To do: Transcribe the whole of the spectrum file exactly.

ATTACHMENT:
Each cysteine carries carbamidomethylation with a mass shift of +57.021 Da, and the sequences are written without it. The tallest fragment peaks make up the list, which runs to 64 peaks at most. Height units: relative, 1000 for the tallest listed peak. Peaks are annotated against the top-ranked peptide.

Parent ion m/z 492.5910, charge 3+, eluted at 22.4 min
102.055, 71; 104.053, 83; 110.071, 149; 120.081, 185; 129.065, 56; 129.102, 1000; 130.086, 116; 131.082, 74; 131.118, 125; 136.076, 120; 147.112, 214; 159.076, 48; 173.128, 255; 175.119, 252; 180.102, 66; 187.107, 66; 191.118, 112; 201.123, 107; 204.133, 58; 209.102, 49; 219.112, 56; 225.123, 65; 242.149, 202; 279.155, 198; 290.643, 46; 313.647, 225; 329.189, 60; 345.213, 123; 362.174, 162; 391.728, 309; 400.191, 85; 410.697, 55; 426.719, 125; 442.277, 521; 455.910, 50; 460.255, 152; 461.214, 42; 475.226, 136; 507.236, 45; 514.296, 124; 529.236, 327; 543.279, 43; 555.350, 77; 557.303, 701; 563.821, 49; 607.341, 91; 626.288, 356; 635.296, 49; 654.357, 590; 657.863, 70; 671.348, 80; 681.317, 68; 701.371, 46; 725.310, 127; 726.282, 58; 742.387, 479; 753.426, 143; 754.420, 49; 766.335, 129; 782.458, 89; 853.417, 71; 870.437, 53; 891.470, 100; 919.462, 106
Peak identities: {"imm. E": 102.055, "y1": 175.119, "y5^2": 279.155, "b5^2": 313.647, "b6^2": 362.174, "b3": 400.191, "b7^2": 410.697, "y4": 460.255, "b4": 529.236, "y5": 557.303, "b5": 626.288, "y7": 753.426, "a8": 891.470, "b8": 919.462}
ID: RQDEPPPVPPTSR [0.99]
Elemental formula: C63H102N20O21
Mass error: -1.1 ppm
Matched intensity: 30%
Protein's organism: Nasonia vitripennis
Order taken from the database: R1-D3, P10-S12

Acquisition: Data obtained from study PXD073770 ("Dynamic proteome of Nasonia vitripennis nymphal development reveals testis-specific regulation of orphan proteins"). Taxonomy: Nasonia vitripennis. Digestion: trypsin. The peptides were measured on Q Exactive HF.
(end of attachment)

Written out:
Each cysteine carries carbamidomethylation with a mass shift of +57.021 Da, and the sequences are written without it. The tallest fragment peaks make up the list, which runs to 64 peaks at most. Height units: relative, 1000 for the tallest listed peak. Peaks are annotated against the top-ranked peptide.

Parent ion m/z 492.5910, charge 3+, eluted at 22.4 min
102.055, 71; 104.053, 83; 110.071, 149; 120.081, 185; 129.065, 56; 129.102, 1000; 130.086, 116; 131.082, 74; 131.118, 125; 136.076, 120; 147.112, 214; 159.076, 48; 173.128, 255; 175.119, 252; 180.102, 66; 187.107, 66; 191.118, 112; 201.123, 107; 204.133, 58; 209.102, 49; 219.112, 56; 225.123, 65; 242.149, 202; 279.155, 198; 290.643, 46; 313.647, 225; 329.189, 60; 345.213, 123; 362.174, 162; 391.728, 309; 400.191, 85; 410.697, 55; 426.719, 125; 442.277, 521; 455.910, 50; 460.255, 152; 461.214, 42; 475.226, 136; 507.236, 45; 514.296, 124; 529.236, 327; 543.279, 43; 555.350, 77; 557.303, 701; 563.821, 49; 607.341, 91; 626.288, 356; 635.296, 49; 654.357, 590; 657.863, 70; 671.348, 80; 681.317, 68; 701.371, 46; 725.310, 127; 726.282, 58; 742.387, 479; 753.426, 143; 754.420, 49; 766.335, 129; 782.458, 89; 853.417, 71; 870.437, 53; 891.470, 100; 919.462, 106
Peak identities: {"imm. E": 102.055, "y1": 175.119, "y5^2": 279.155, "b5^2": 313.647, "b6^2": 362.174, "b3": 400.191, "b7^2": 410.697, "y4": 460.255, "b4": 529.236, "y5": 557.303, "b5": 626.288, "y7": 753.426, "a8": 891.470, "b8": 919.462}
ID: RQDEPPPVPPTSR [0.99]
Elemental formula: C63H102N20O21
Mass error: -1.1 ppm
Matched intensity: 30%
Protein's organism: Nasonia vitripennis
Order taken from the database: R1-D3, P10-S12

Acquisition: Data obtained from study PXD073770 ("Dynamic proteome of Nasonia vitripennis nymphal development reveals testis-specific regulation of orphan proteins"). Taxonomy: Nasonia vitripennis. Digestion: trypsin. The peptides were measured on Q Exactive HF.